Environment and Climate

Exhaust emissions

Since the start of the nineties, the introduction of the standard European exhaust emissions regulations has meant that vehicle emissions in the EU are measured on the basis of a standard driving cycle.

WLTP – Worldwide Harmonized Light Vehicles Test Procedure

Despite many objective benefits, the NEDC is increasingly attracting criticism, some of it justified, that it is no longer representative for the average driving style of a vehicle or driver. The member states which signed the 1998 treaty of the UNECE (including all the European countries as well as Japan, the USA, China, Russia and India) therefore decided to develop a new test procedure, the WLTP,  under the auspices of the UNECE. This should be properly representative of the driving style of a vehicle anywhere in the world. The automotive industry played a major role in supporting and advancing this initiative.

The new WLTP cycle (Worldwide Harmonized Light Vehicles Test Procedure) was developed on the basis of driving data gathered from around the world and covers driving situations from urban traffic to highways. In contrast to the NEDC, the WLTP test procedure is much more dynamic since it has many more acceleration and braking cycles than its predecessor. In addition to the actual driving profile, the measurement procedure has also been standardized globally and tailored to current automotive engineering. Questions relating to the temperature at which a vehicle is measured or the definition of the correct tire pressure are included in the standard of the WLTP.

New cycle WLTP


Start temperature



Cycle time

30 min.

20 min.

Stationary time proportion

13 %

25 %

Cycle length

23.25 km

11 km


Average: 46.5 km/h – Maximum: 131 km/h

Average: 34 km/h – Maximum: 120 km/h

Drive power

Average: 7.5 kW – Maximum: 47 kW

Average: 4 kW – Maximum: 34 kW

Influence of optional equipment and air-conditioning (AC)

Optional equipment is taken into account for weight, aerodynamics and VES requirements (no-load current). No AC

Not considered at present

The aim of the new test procedure of the WLTP is to simulate reality as closely as possible, minimize variances and keep the cost of tests as low as possible. As with the NEDC, the measurement process should be reproducible and achieve conformity all over the world. A vehicle of the same type must produce the same test results anywhere in the world at any time if the measurement procedure is followed correctly. To ensure this, the test procedure must be able to determine the fuel consumption and emissions of a vehicle reliably and on a representative basis.

The development of the WLTP was divided into two phases. The first phase included the cycle and the test procedure and therefore provided the basis for the application of the WLTP in legislation. Phase 2 will then harmonize additional points such as on-board diagnostics, consideration of additional consumers and in-use topics.

Phase 1 of the WLTP development was completed in principle in March 2014 in a first phase, referred to as phase 1a. The completion of this phase saw the cycle and the procedure being practically applicable for conventional vehicles. The outstanding points from Phase 1 will be dealt with by the end of 2015. These include the correct treatment of plug-in hybrid vehicles and fuel cell vehicles, but also the continued revision of marginal conditions for tests. Only after the so-called phase 1b has been completed can the WLTP also become law in Europe.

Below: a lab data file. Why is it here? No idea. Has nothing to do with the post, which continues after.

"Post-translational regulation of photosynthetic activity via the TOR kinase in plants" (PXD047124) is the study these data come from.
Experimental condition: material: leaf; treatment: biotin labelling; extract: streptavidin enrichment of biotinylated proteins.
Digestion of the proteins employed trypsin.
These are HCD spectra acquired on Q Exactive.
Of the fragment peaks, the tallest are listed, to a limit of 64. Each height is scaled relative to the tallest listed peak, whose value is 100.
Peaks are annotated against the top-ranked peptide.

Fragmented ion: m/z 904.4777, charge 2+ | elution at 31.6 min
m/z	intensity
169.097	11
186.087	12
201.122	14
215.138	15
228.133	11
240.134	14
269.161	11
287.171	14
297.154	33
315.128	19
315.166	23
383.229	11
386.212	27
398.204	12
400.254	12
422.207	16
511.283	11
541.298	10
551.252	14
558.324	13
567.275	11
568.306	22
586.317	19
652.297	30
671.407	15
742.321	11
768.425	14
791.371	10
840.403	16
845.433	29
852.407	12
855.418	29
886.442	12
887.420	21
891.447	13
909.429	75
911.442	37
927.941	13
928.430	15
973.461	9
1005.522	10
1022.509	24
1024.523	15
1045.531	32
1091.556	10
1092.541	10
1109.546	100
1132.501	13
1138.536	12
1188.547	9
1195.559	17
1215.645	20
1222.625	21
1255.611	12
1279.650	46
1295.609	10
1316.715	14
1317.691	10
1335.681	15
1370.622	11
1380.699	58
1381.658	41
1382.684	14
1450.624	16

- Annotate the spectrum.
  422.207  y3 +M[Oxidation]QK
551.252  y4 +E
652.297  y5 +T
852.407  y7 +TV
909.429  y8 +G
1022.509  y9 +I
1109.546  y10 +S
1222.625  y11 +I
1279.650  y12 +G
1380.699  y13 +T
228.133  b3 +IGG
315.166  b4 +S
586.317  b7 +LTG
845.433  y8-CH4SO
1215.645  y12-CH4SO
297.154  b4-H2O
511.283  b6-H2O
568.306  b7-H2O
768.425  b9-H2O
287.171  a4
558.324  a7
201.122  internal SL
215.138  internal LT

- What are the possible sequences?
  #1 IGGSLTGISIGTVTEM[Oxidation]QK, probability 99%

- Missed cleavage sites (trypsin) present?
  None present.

Sensitive CO2 monitoring in Europe will initially remain the basis of the NEDC until the planned introduction of the WLTP starting in September 2017. This is why vehicles that are newly certified using the WLTP must initially be regarded as having being certified using the NEDC. The EU Commission is working on a correlation of NEDC and WLTP for this purpose. This correlation work is expected to be completed by mid-2015. The correlation only covers conventional vehicles and does not consider alternative powertrain types such as plug-in hybrids. Together with the industry, the EU has agreed on the required accuracy of this correlation work with a maximum individual error of 3 g/km. This high accuracy level is necessary because for every gram by which the CO2 target is missed, a fine of 95 euros per vehicle is imposed. The introduction of the WLTP must therefore not result in CO2 legislation becoming more stringent. The EU Commission is currently planning the conversion of CO2 monitoring to the WLTP. Individual CO2 target values for the NEDC for each manufacturer will be converted to the WLTP for this purpose. Starting from 2020, the EU Commission has stated its intention to monitor CO2 target achievement exclusively on the basis of WLTP monitoring and the manufacturers’ WLTP target values.

The VDA has major reservations about this early conversion of CO2 monitoring to the WLTP since the achievement of the targets in the WLTP cycle requires different engineering measures from those required for the NEDC. This situation will in fact result in the CO2 targets becoming more stringent, which would be illegal. The VDA therefore demands that the monitoring is not converted to the WLTP until after the NEDC targets have been achieved. Regardless of this, with the help of the correlation tool the WLTP can be used immediately after the introduction of the procedure to obtain the important consumption information. The VDA has prepared concrete proposals to this end.

Dr. Jakob Seiler Consultant

Tel: +49-30-897842-285 Fax: +49-30-897842-606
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